Making an inference from conditional probability values

Consider the following data about bulb failures (which require a filament replacement for repair) compared across three companies:

          P(1st failure) | P(2nd failure | 1st failure) | P(3rd failure | 2nd failure)
--------------------------------------------------------------------------------------
Company A    1 in 4.0    |          1 in 5.9            |          1 in 6.1
Company B    1 in 3.1    |          1 in 6.1            |          1 in 9.2
Company C    1 in 18     |          1 in 8.1            |          1 in 4.0


This data was subsequently used to plot the following graph:

The values were obtained by just dividing the numbers in table (e.g., 1/4.0, 1/5.9, 1/6.1 to obtain the bars for Company A and so on). From hereon, the following inference was made:

• The probability of first failure is high for Company A and Company B but Company C bulbs are robust
• After the first failure, there is a decreasing trend for Company A and Company B indicating that their filament replacements are effective. However, this is not the case for Company C.
• After the second failure, the increasing trend for Company C is even more visible showing that filament replacements by Company C are not effective. Therefore, it makes sense to consider replacing bulbs from Company C when they fail (assuming the cost of repair is very high for each failure).

I have two specific questions:

• Does these inferences make sense? If yes, the graph plots probability and conditional probability bars next to each other. Is that correct or are there better ways to show this?
• If the inferences themselves are incorrect, what should I infer from the given data? And what is the best way to show this in a graph?

1 Answer

The "correct" inference depends on what problem you're trying to solve ;) .

That said, it's pretty clear this is about buying bulbs, so...

One thing I think you're missing from your analysis is putting numbers to all these things. For example, consider two replacement policies:

• Buy all bulbs from company C. When they fail, repair the filament.
• Buy all bulbs from company C. When they fail, replace the bulb.

You can work out the cost of these two policies in terms of the cost of a new bulb, and the cost of a filament. From there, you can then specify exactly how much more expensive a bulb replacement must be than a filament replacement (in terms of the cost of a single bulb) for one policy to be better than another. That tells you not just what buying strategy you shoudl follow right now, but what changes in relati ve price you need to look out for to decide when that strategy would change.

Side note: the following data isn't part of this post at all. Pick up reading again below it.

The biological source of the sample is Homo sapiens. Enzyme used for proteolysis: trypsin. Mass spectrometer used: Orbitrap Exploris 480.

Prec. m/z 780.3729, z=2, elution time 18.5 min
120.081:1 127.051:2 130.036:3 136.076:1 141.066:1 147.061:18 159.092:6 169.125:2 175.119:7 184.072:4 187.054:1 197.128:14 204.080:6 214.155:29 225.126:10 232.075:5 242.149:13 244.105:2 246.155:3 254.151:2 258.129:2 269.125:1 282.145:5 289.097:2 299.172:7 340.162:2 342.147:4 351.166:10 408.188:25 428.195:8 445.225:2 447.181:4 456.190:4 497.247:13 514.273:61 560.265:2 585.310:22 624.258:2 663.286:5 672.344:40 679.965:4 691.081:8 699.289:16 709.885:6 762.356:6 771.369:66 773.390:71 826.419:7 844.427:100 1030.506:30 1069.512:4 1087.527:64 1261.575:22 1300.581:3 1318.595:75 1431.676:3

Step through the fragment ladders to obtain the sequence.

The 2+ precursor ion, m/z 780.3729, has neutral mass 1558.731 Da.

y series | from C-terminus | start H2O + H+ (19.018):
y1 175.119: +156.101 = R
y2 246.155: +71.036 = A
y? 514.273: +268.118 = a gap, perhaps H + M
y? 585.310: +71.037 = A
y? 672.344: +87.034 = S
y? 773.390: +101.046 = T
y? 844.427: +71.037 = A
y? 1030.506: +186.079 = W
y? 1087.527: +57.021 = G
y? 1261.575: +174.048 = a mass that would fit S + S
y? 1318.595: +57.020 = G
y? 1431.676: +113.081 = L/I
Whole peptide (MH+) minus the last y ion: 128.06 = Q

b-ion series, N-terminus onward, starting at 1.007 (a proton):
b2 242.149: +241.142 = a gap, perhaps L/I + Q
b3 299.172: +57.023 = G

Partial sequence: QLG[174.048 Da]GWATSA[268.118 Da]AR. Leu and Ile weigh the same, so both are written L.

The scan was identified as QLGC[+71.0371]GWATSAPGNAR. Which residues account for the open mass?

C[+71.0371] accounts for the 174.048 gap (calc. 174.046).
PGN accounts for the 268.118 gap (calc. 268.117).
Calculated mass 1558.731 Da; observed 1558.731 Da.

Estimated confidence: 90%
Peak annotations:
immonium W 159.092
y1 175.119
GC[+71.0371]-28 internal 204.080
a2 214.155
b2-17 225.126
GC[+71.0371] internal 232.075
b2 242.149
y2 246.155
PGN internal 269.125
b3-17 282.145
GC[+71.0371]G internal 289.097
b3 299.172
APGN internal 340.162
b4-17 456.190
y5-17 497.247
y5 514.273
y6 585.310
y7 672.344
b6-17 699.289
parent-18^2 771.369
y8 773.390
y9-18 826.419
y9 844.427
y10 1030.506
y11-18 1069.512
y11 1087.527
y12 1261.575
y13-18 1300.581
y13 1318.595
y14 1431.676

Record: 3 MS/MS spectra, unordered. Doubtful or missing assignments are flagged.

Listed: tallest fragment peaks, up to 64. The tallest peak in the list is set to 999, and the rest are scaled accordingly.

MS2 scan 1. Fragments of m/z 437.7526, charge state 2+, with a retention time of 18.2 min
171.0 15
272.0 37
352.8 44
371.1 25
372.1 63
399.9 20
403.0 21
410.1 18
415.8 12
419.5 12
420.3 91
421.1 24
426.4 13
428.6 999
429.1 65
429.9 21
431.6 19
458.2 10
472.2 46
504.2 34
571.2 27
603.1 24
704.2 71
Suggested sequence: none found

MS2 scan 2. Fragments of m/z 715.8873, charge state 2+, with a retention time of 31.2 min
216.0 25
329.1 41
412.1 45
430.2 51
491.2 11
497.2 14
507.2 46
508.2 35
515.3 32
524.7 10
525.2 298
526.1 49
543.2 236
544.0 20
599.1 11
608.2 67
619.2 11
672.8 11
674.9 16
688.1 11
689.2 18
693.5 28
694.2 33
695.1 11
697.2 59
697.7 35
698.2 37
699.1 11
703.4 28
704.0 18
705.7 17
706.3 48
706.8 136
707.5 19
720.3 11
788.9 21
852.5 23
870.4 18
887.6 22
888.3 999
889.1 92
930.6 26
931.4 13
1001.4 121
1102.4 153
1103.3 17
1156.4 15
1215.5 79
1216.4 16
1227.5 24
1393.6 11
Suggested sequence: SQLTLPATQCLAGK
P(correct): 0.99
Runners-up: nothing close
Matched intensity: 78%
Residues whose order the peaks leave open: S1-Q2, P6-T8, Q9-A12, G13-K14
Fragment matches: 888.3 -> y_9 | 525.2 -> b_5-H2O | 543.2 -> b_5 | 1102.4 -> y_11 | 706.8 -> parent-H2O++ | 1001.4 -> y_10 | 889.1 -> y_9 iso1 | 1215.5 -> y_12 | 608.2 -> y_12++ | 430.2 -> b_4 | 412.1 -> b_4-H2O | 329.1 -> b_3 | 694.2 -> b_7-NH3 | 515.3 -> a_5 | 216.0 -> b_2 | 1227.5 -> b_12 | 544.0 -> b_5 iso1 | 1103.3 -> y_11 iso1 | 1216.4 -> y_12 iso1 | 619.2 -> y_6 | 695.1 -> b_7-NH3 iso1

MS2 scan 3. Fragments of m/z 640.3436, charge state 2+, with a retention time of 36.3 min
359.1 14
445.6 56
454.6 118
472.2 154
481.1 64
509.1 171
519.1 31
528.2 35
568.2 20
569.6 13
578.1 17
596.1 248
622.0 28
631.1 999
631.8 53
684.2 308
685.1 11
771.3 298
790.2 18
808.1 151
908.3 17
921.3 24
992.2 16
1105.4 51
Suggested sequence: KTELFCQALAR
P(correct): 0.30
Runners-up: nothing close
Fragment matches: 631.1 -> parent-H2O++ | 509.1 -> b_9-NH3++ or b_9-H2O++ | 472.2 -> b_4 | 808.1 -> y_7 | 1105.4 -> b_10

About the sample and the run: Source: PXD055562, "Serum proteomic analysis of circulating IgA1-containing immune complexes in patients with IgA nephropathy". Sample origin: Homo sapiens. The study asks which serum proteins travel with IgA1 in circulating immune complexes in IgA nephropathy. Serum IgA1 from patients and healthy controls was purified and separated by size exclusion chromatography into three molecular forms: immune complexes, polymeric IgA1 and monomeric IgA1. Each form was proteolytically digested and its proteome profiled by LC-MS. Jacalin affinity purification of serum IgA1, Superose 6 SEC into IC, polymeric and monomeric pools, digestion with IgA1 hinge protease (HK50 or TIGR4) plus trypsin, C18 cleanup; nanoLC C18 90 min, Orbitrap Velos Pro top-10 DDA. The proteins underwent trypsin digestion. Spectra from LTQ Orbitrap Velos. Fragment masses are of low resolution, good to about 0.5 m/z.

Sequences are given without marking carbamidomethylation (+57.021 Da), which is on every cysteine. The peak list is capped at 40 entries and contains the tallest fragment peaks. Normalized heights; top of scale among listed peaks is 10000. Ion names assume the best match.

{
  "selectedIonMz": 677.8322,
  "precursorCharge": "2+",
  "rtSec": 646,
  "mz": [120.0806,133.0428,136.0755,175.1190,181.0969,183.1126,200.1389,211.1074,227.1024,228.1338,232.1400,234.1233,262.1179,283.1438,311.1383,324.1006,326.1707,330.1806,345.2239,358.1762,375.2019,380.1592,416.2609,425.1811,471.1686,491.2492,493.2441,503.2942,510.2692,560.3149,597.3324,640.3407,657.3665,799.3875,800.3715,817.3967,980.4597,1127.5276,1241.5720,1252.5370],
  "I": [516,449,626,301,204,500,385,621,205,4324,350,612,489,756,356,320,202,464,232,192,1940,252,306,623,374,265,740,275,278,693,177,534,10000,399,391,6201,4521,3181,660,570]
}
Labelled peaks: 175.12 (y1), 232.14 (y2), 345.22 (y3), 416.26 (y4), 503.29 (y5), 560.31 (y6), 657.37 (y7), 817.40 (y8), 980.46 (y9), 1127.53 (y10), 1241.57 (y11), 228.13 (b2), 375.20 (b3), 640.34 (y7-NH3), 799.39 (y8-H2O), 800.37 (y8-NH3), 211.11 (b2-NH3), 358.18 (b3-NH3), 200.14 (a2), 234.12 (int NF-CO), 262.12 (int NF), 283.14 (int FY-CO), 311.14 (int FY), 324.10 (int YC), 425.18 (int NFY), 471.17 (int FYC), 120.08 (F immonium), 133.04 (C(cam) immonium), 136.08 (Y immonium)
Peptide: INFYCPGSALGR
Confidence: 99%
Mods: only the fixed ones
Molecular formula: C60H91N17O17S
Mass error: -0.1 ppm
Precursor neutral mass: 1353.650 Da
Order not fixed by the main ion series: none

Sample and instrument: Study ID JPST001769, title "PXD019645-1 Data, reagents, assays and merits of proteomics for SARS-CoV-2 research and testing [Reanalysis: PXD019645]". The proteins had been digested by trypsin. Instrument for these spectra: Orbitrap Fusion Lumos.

Similarly, you can compare buying bulbs from company A vs company C, and put an exact number on many times more expensive than the former the latter must be before buying from A is most cost effective than buying from C.

In short, the sort of inferences you are drawing look ok, but can be made more exact.

• Thank you for your response. I do agree that cost should be factored in when looking at this. I will look into this in more detail. Can you also answer my other fundamental question of comparing a probability with conditional probability? I want to understand if this is a fair comparison because the population is different. Commented Mar 12, 2014 at 5:31
• I'm not aware of any standard conventions on this. My opinion is that the way you've presented it is fine. I clearly understood what was being shown. Also, conditional probability highlights the difference in filament replacement trend between company C vs A or B more readily any reasonable alternative method I can think of. But, as said, that's all just my opinion - I don't have anything to back it up with beyond gut feeling. If anyone else answers with a more concrete justification you should probably listen to them.
– Pat
Commented Mar 12, 2014 at 8:43